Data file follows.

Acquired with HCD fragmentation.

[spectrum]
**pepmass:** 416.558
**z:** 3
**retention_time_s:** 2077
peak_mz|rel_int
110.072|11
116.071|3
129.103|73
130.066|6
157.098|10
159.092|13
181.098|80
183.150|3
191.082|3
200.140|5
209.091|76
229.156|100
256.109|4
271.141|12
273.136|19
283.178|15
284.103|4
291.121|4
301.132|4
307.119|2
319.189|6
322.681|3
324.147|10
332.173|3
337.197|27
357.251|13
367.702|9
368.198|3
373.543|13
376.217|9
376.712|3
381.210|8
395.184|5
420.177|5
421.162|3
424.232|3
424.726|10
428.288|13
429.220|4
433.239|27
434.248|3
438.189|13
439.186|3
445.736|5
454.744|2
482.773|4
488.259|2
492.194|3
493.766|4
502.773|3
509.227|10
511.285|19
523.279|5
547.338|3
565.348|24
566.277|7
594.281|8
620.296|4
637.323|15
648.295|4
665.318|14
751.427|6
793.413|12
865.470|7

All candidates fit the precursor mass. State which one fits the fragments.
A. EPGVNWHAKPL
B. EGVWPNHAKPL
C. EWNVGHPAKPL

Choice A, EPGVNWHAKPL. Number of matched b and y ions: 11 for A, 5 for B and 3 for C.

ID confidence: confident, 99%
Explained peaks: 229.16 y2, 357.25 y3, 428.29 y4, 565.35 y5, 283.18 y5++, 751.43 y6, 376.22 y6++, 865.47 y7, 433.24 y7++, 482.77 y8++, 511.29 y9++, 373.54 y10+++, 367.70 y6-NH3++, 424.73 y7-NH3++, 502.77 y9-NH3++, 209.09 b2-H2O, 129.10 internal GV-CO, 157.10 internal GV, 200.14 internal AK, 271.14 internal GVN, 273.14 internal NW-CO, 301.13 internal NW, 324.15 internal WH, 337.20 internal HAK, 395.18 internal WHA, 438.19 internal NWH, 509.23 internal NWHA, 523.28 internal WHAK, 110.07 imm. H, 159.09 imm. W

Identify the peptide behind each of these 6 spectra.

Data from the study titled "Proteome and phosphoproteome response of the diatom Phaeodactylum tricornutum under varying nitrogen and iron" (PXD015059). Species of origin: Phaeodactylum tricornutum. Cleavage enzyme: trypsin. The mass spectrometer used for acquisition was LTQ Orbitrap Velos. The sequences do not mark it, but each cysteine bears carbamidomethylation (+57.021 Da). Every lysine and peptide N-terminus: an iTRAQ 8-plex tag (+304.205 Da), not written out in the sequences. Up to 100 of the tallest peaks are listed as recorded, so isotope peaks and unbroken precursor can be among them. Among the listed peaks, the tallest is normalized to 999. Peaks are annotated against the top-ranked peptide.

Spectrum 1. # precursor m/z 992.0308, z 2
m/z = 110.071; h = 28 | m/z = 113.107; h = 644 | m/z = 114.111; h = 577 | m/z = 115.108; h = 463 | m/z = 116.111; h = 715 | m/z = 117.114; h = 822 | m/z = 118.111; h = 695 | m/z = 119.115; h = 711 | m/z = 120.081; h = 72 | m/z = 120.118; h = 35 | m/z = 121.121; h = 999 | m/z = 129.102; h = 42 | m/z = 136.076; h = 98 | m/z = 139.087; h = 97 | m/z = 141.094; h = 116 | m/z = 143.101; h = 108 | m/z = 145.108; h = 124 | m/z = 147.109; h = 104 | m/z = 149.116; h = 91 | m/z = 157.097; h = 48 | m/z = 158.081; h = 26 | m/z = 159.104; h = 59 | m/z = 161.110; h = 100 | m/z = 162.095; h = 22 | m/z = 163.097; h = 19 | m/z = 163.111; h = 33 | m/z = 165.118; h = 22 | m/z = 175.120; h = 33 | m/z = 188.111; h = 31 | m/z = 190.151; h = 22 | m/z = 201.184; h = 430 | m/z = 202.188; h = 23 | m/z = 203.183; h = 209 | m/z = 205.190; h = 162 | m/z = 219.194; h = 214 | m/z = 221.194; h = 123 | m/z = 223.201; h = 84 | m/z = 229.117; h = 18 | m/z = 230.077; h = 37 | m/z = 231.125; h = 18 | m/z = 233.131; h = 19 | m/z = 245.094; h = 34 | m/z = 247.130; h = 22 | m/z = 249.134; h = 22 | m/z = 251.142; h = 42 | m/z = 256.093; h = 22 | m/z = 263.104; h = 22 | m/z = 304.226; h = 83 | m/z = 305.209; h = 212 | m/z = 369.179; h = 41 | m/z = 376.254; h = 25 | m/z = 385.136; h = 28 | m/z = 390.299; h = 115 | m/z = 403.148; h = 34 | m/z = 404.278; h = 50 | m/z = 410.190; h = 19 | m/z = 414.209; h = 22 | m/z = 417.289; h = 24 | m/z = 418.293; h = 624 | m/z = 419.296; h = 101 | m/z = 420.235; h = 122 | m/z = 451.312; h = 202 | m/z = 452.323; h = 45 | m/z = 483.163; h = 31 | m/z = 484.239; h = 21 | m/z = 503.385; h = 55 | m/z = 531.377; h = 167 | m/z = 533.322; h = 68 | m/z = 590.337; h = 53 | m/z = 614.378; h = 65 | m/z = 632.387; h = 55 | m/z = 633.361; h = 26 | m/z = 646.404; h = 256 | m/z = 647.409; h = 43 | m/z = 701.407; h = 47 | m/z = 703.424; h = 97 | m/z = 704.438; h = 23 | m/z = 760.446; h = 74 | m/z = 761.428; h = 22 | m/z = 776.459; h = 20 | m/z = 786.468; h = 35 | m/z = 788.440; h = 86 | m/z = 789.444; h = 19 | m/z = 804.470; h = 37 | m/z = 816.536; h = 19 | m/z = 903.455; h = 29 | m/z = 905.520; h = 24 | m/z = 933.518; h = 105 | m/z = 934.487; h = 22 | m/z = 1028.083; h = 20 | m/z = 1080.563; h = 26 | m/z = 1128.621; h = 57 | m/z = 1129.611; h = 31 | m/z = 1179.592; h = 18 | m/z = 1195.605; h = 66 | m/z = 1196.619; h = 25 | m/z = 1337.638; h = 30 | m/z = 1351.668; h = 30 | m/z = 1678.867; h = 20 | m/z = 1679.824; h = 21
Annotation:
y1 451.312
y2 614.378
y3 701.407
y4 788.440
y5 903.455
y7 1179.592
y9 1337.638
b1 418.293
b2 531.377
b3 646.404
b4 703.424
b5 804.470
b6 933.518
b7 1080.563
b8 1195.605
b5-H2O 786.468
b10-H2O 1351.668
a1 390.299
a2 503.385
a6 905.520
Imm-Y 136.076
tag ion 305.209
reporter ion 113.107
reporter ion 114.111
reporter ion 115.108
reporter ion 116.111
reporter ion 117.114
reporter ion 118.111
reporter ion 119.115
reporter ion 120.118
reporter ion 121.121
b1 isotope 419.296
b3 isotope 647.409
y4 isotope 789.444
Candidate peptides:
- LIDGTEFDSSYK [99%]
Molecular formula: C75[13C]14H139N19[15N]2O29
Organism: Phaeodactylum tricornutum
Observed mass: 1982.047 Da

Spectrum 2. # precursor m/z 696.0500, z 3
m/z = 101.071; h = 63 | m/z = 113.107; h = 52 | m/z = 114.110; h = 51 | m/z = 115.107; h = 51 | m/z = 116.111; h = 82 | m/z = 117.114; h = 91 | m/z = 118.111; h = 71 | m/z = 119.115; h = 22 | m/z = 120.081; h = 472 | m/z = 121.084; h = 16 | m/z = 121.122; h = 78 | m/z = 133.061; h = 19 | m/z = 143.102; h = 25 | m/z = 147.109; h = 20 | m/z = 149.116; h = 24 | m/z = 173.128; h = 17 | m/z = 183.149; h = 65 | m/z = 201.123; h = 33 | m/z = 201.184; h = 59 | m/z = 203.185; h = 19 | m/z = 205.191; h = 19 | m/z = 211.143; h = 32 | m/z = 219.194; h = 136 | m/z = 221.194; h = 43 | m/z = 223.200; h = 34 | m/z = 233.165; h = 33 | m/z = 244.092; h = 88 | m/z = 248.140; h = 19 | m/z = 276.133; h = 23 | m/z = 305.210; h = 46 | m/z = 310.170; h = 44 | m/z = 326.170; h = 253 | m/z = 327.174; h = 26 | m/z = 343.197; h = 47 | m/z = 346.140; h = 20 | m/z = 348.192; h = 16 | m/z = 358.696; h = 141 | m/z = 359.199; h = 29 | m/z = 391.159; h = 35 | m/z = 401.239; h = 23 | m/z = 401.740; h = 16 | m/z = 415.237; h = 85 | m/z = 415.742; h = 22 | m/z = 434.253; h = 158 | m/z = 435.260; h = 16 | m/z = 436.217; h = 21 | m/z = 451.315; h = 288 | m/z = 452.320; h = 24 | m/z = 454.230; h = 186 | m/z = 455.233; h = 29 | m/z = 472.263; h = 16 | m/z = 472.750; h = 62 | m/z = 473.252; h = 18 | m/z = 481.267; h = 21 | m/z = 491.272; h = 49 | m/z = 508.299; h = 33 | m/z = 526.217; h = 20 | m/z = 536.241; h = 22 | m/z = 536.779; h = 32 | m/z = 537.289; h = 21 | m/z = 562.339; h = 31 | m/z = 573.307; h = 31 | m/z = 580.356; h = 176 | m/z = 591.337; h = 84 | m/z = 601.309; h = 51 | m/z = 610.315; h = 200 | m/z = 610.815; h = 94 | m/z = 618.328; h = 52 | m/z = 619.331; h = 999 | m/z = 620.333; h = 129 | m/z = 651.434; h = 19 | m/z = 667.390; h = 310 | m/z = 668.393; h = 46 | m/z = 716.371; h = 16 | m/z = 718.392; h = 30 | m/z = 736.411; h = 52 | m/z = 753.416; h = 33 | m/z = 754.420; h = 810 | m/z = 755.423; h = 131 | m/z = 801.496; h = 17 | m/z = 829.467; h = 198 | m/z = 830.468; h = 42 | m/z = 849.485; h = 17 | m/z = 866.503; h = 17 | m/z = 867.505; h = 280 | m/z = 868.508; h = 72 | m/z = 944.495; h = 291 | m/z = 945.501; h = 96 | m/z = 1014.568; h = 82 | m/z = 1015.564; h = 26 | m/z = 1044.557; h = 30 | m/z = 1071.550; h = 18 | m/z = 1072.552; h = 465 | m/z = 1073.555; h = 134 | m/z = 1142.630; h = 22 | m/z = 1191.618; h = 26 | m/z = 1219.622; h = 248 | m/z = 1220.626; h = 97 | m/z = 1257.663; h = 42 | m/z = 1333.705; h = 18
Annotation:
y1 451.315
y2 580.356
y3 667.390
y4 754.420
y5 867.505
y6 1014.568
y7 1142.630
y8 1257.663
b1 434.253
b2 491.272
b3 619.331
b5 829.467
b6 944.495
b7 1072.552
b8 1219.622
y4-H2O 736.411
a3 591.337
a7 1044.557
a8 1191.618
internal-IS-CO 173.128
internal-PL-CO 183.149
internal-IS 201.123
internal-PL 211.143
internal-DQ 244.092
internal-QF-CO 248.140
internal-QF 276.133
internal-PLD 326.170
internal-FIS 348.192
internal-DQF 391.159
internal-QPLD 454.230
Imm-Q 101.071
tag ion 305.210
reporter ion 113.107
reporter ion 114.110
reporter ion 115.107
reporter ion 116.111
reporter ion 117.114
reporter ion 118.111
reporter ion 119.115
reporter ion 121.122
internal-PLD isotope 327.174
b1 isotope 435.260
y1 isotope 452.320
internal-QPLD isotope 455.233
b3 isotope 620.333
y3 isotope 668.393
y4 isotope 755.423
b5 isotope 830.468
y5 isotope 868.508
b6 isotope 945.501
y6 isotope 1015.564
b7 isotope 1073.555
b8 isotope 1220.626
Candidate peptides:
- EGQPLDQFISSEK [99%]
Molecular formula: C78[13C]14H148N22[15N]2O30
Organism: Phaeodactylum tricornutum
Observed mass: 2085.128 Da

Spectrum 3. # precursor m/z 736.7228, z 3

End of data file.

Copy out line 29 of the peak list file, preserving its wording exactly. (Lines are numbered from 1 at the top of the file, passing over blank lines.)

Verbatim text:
324.147|10